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Aloka
16 Sep 11, 08:13
Dear friends,

I found this article and wondered if anyone had any comments about it.


Sri Lanka and folk Buddhism

by R Chandrasoma


"Is the Folk-Buddhism currently practiced in Sri Lanka a major shift from the Canonical Buddhism of the Sutras?"

continued :

http://www.buddhistchannel.tv/index.php?id=43,10457,0,0,1,0

FBM
16 Sep 11, 09:01
Sounds a lot like the way things work in Korea and Thailand, too. There's a widely held belief among the laity that reading the suttas is for the ordained, while their duty is to accumulate merit to transfer to their parents' cosmic merit account. Failing to do so makes them bad Buddhists and bad children.

Among the monks, there are few who actually teach the public about what's in the suttas/sutras. Instead, they (in my experience) repeat the words of their own teacher and encourage hero-worship of him. Preserving and promoting their lineage often becomes the real focus, rather than spreading the Buddha's dhamma.

But there are bhikkhus and bhikkunis who are committed to walking the path and sharing their experiences sincerely (and for free) with the public. Problem is, they don't try to gain a following. They tend to remain in solitude most of the time. Because most of these bhikkhus and bhikkhunis are so low-profile, the public tends to equate Buddhism with the more visible examples, which are the monks who give blessings, appear on TV, write books, give speeches and take donations.

There are exceptions, of course. The above is just a rough outline of my experience. Offhand, I can't remember meeting a single monk who was in either a leadership position or in the public eye, and whom I also thought was sincere about either practicing or spreading the Buddha's dhamma. I imagine there are some, don't get me wrong, but I haven't personally met one.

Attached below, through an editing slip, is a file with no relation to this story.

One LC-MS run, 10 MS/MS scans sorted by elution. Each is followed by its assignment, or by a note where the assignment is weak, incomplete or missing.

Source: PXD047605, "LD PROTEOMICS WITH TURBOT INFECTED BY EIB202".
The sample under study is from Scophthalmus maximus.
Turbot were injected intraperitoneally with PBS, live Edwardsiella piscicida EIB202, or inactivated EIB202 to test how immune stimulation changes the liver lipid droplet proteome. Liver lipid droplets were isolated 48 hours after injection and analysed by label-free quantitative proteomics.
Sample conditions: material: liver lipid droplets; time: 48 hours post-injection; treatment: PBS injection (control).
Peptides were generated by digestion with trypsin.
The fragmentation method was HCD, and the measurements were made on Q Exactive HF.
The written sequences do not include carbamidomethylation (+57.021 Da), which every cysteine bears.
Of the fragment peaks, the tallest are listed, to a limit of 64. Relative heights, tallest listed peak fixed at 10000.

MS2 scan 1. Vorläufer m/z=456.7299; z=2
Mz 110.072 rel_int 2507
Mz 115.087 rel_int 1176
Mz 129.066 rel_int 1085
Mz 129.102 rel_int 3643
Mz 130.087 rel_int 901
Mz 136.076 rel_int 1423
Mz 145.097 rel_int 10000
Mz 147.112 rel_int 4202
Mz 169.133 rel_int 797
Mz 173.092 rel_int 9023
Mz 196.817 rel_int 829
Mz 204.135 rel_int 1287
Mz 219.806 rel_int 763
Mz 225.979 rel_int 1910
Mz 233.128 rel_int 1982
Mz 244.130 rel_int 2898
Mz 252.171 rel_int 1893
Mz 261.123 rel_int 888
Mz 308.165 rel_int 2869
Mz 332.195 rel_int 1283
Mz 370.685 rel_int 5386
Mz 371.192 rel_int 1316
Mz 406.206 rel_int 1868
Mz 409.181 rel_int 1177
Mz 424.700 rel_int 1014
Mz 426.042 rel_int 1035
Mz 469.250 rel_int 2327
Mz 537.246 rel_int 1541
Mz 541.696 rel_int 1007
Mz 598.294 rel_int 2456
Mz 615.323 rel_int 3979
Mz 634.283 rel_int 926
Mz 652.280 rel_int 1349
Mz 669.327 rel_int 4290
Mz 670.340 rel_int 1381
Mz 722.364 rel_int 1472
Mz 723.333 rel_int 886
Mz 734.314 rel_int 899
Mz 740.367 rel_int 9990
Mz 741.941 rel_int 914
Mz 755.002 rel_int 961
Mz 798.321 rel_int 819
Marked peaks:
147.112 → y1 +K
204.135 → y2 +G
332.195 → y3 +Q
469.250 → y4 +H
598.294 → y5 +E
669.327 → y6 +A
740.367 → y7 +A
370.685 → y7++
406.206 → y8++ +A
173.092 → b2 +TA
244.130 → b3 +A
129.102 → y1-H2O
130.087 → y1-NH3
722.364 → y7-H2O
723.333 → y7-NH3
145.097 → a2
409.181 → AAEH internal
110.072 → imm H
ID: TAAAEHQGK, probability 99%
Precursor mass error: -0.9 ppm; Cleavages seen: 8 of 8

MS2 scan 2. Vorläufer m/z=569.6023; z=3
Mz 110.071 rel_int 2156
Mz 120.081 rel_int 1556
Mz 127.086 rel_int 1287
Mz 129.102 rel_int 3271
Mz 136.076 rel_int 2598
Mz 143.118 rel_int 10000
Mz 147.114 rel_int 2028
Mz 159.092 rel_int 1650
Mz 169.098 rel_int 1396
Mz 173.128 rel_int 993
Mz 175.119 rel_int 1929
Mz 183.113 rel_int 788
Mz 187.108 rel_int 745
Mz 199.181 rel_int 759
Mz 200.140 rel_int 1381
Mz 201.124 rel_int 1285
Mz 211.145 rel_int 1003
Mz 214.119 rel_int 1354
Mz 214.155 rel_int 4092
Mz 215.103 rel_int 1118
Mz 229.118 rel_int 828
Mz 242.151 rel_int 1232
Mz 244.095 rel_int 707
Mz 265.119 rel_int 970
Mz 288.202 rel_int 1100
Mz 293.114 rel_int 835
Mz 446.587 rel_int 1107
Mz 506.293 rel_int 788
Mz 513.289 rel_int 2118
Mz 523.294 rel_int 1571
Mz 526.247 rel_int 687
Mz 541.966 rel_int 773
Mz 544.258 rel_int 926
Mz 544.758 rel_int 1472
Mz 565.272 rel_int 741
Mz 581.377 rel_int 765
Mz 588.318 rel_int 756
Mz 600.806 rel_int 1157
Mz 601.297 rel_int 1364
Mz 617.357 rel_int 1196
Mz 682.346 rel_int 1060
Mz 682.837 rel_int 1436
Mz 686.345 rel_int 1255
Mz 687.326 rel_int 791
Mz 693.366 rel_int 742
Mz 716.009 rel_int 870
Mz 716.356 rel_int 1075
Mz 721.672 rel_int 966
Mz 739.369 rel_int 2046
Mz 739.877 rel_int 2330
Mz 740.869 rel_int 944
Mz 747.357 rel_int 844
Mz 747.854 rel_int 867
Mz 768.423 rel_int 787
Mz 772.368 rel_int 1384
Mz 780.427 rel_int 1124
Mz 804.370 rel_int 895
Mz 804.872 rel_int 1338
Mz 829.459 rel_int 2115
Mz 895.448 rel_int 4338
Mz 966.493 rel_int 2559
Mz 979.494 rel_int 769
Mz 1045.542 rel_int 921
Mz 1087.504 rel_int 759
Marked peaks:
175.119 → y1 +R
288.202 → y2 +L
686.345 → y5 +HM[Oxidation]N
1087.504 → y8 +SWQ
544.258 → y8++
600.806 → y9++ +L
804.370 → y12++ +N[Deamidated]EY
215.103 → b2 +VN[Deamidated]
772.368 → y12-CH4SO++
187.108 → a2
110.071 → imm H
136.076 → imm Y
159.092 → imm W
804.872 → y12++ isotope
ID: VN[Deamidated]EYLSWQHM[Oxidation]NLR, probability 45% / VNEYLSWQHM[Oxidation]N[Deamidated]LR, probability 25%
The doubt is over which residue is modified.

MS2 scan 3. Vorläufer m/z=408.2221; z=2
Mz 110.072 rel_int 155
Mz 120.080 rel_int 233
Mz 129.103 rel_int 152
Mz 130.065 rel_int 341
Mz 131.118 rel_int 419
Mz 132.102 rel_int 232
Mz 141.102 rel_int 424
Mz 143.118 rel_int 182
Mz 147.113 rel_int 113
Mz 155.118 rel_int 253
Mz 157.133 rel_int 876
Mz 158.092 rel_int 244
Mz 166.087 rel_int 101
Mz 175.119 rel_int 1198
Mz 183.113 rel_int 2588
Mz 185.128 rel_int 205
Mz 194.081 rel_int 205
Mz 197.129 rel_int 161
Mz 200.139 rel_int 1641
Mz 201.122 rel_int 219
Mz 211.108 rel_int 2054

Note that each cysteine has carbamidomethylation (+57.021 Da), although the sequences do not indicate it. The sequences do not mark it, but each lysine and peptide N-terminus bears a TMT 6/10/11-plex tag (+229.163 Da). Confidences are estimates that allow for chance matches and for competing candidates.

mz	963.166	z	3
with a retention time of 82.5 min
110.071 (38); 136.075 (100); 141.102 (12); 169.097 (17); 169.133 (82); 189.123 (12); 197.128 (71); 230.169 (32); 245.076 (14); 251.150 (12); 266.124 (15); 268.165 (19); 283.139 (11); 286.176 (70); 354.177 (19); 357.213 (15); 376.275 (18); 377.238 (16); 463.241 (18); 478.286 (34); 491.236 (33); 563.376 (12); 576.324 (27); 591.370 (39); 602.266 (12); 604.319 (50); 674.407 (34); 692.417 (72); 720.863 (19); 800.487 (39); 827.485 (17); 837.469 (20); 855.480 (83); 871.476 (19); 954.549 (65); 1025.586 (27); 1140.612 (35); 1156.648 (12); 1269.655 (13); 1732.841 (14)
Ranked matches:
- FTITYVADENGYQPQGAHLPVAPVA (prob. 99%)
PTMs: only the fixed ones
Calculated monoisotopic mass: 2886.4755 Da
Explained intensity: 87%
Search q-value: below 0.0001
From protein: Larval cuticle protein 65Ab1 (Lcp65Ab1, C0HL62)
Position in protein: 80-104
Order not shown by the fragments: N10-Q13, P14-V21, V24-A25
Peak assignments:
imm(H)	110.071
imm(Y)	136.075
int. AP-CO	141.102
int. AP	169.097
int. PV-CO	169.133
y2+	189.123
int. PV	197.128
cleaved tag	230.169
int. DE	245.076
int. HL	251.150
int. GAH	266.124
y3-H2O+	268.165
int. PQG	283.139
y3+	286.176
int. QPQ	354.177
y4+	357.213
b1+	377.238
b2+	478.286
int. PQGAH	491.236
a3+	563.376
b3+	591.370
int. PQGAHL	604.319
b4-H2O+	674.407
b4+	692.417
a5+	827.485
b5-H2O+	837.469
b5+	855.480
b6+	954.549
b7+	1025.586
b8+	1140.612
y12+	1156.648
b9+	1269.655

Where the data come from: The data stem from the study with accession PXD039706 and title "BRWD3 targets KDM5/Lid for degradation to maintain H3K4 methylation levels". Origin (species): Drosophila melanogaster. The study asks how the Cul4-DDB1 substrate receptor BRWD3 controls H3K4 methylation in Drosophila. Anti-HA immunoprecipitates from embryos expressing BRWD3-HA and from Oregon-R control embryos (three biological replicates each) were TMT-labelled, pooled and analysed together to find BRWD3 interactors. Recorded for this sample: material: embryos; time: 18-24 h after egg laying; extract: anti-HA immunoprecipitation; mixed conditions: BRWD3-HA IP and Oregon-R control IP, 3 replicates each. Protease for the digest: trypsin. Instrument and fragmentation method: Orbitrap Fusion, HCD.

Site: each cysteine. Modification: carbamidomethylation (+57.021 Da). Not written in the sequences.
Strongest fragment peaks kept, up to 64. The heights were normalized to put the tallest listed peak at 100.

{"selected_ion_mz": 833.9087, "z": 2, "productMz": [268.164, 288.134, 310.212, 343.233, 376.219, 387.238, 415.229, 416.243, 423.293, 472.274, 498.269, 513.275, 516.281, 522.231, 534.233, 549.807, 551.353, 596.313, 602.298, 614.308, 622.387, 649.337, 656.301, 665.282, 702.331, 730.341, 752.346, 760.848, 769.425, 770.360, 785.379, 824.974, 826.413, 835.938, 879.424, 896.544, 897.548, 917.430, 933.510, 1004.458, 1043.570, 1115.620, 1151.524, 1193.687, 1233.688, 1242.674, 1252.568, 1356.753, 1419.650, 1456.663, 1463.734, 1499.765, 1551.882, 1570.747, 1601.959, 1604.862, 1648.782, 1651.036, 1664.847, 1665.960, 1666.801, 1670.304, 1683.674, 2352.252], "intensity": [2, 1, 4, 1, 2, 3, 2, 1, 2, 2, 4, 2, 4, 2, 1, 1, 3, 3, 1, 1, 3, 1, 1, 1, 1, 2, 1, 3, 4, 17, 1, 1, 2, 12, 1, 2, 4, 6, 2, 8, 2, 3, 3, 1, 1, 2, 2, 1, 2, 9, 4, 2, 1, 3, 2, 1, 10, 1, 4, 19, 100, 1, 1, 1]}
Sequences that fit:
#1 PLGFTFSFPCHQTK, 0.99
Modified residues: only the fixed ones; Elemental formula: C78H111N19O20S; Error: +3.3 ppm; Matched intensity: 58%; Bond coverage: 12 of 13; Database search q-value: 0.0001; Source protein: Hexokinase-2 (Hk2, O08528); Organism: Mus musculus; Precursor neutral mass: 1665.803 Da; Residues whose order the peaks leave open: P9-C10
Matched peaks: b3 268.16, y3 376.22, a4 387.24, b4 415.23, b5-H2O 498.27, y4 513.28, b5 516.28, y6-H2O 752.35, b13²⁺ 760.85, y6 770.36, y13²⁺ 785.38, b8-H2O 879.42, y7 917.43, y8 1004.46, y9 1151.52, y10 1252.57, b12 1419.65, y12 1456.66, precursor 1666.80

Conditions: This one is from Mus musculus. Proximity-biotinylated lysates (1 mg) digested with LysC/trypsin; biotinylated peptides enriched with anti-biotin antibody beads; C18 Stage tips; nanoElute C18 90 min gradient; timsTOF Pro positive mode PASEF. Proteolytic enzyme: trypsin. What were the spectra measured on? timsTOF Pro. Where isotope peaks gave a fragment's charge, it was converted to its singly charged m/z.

stuka
16 Sep 11, 22:00
Sounds like 99% of the "Buddhism" I have encountered.

I think the author is spot on.

Element
16 Sep 11, 22:50
This is the way things are, which the Buddha called 'suchness', 'thusness', tathatā

To believe most religious Buddhists should study the suttas is a delusion

retrofuturist
16 Sep 11, 23:47
Greetings Aloka,

Thanks for sharing.

Many of us who are not from traditional Buddhist countries had to go to some degree of effort, investigation, or conscious decision, to arrive at Buddhism as our spiritual path.

The situation must be significantly different when you are born into a "Buddhist country", or if you are just Buddhist "by default" despite having negligible interest in spiritual cultivation.

Are there any members of this fine community who were born into a Buddhist country who might be able to share their experiences in this context?

Metta,
Retro. ;D

Lazy Eye
17 Sep 11, 01:11
Interesting read. It seems to me he gets to the heart of the issue when he writes:


The attainment of Nirvanic Bliss through a systematic treading of the Arya Magga or path of purification is [seen as being] for a narrow elite of the morally and spiritually gifted.

For the masses however, this is of marginal interest. The chief aim of the majority is not about esoteric transcendence leading to nirvanic bliss, but the betterment of prevailing existence in this world or the next.

In other words, it all boils down to the question: what to do with the laypeople? Besides collect their dana, that is. ;)

Obviously the tendencies which he describes are one sort of answer. What would be a better one? Keeping in mind that the sangha "was originally a band of renunciants pursuing a solitary path of spiritual discovery in an esoteric domain", and that the path is one of renunciation.